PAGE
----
August 27, 2007
How to Saddle a Horse
Saddling your horse correctly is simple. Unfortunately, if you're a horse, there are a lot of things that can go wrong and make it an unpleasant part of a day's ride.
Every horse will puff out their chest and tense their muscles against the tightening of a girth or cinch. Many horses are 'cinchy' - meaning they'll put their ears back and act like they'll nip you when you start the saddling process. This is usually because a rider pulled the girth really tight all in one big pull. This is more common with a Western saddle because it's easier to tighten than an English girth.
There's nothing you can do right away to convince your horse to quit dreading being saddled. If you follow a few simple and humane procedures, your horse will eventually relax more although those ears will probably always get pinned at least a little. Horses have long memories. Give him a pet and a treat to teach him being saddled is ok. Even if he acted up when you saddled him, reward him because after all, you did get the saddle on.
Before saddling, make sure your horse's back, belly and the area just behind his elbows is clean. A chunk of mud or a burr caught in their coat will rub and hurt. Your saddle pad also needs to be as clean as possible. Sometimes they can pick up bits of shavings or burrs if they get dropped on the ground or aisleway of your barn.
If your saddle fits correctly, your pad doesn't have to be real thick. It's purpose is to protect your saddle from sweat and dirt. I have found that using a very thick pad makes it really hard to keep my saddle from slipping especially on horses who don't have well-defined withers. It pads out the wither area too much. If you need extra padding to make your saddle fit because the tree is too wide, look into getting a saddle that fits your horse better.
Horses normally get saddled from the left side. This isn't something you HAVE to do. Horses usually get used to it because people tend to always do it that way. You can easily teach your horse to be saddled from the right side - just start slow. For these instructions, I'm going to have you standing on your horse's left side.
Ok, let the saddling begin…
With a Western saddle, hook the right stirrup over the saddle horn. Have your girth either attached in the little tab on the right side or pulled across the seat. Western saddles are a lot heavier than English ones, so it's going to take a little heave-ho to get the saddle up on your horse's back. Aim to get it about 5"-6" ahead of where it will be when you ride. Now slide the saddle and pad back to the correct position with the tree of your saddle just behind your horse's shoulder blades. A tall, strong man has no problems with this at all. It's more of a challenge for gals. We just don't have the upper-body strength.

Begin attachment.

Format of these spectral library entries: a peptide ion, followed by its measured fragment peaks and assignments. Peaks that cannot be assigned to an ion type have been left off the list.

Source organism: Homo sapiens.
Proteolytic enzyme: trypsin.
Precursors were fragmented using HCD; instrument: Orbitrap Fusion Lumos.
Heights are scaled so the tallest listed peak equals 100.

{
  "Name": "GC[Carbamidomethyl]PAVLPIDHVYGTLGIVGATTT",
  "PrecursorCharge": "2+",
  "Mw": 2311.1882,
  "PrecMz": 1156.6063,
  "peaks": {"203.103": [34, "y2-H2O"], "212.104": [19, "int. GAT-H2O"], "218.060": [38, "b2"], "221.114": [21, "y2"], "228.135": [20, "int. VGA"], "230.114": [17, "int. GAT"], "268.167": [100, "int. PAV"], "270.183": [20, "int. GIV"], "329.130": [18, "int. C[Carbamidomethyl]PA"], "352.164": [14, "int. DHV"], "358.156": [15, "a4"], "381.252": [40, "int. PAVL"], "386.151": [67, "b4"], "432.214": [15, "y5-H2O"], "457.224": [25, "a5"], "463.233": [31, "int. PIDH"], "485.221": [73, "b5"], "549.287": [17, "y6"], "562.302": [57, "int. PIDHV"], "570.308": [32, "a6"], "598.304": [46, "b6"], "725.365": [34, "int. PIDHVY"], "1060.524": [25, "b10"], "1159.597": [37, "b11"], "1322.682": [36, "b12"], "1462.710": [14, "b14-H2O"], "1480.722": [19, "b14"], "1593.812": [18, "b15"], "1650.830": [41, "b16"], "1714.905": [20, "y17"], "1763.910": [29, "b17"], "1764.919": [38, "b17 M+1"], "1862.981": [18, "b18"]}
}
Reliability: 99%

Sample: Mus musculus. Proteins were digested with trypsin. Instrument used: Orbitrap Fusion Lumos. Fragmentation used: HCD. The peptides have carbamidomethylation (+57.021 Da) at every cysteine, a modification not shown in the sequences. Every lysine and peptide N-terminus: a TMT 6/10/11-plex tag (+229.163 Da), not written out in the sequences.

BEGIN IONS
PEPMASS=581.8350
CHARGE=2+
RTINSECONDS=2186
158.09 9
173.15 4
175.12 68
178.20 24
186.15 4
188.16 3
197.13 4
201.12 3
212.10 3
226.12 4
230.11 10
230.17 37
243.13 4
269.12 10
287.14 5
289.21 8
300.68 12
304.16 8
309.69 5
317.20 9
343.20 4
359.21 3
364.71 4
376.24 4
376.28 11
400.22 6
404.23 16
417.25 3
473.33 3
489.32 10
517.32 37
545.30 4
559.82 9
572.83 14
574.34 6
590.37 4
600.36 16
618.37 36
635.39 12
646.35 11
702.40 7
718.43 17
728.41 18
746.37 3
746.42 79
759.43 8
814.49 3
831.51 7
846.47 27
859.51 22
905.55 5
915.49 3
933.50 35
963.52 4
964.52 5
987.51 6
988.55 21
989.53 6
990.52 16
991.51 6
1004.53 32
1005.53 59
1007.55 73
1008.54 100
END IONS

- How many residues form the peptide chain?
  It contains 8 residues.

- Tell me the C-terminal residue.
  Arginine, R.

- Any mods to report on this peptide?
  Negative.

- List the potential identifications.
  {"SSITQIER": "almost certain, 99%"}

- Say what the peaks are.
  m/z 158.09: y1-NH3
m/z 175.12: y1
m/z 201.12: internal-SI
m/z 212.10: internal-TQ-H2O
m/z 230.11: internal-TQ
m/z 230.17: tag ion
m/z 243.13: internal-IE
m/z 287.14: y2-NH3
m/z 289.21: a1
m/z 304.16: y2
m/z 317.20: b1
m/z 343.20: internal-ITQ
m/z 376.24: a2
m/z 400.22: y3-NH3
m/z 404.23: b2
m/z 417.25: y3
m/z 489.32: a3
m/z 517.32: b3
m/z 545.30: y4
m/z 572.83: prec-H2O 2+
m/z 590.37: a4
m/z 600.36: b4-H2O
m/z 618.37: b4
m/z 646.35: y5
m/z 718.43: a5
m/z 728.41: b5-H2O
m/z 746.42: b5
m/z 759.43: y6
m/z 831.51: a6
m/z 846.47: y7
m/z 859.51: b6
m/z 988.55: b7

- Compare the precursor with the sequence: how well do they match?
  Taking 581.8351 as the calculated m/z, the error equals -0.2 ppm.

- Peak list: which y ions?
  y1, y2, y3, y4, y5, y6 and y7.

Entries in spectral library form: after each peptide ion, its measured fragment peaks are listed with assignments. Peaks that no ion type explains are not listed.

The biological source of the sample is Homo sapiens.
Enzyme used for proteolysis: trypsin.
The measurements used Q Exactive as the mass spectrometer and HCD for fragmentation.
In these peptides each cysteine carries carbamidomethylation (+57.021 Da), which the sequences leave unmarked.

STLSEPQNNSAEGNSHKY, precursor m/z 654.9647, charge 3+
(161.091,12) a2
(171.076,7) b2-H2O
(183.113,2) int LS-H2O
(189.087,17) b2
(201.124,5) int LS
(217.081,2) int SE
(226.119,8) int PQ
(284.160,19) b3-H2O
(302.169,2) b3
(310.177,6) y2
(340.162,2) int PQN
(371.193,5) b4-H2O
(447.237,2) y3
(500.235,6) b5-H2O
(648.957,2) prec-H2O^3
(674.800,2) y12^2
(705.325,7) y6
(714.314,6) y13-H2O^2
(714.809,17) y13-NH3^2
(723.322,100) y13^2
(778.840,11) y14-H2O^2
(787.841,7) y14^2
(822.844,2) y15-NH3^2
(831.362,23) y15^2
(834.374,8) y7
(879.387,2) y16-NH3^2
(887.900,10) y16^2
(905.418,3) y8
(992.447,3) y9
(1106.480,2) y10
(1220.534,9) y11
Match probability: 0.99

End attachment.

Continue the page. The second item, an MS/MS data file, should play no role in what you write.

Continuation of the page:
Now, walk around to the right side and unhook your girth and right stirrup. Make sure your saddle pad is in the correct position on that side - it usually slips a bit when you put the saddle on. Walk back to the left side and reach under your horse's belly to grab the end of the girth with your right hand. Tighten it up just enough to keep your saddle from sliding off if your horse moves. So it should be just barely snug.
Your stirrups should be run up the stirrup leathers before starting. Your girth should be completely unattached. If you leave it attached on the right side, it's not the end of the world, just make sure it's laying over the seat of your saddle. Set your saddle 5"-6" in front of it's normal place. Then slide it back so the tree is just behind your horse's shoulder blades. The pommel will be over his withers unless you have a saddle with a cutback pommel designed for horses with extra-high withers.
Walk around to the right side and attach your girth. Check to be sure your pad is smooth on that side while you'er there. Come back to the left side and reach under his belly with your right hand. Tighten up just enough to be snug.
Check to make sure none of the tender skin in his elbow area is pinched. If your saddle is in the right place, your girth will be in that hollow area right behind his elbow. Now just let him stand there a bit while you go get your bridle - he'll relax those tummy muscles.
Put his bridle on, then tighten up your girth a hole. Walk out of the barn - tighten up by another hole. Walk to the arena or area you'll be riding and finish tightening up your girth. It should be good and snug without being so tight as to restrict breathing. It couldn't hurt to walk a little circle with your horse just before mounting and check your girth again. A tight girth is safer than a loose one. You should be able to stand in your left stirrup without your saddle sliding. A girth that's too loose is dangerous while riding and actually can rub and irritate your horse more than a tight one.
If you're using an English saddle, pull your stirrups down just before you mount. They dangle a lot more than Western stirrups and will hit your horse's sides - sometimes pretty hard. Or, if he spins around, they can fly out and hit you!
So that's all you have to do to safely saddle your horse. Tighten the girth in many small increments - your horse will greatly appreciate that. Just before climbing on, check one more time that your girth is tight. Make sure there's no skin pinched or any burrs or dirt chunks that can rub. If your horse is notorious for blowing out his belly, check one more time while your mounted after you've walked him around for about 5 minutes to warm-up. You may need to tighten one more hole. Now go have fun.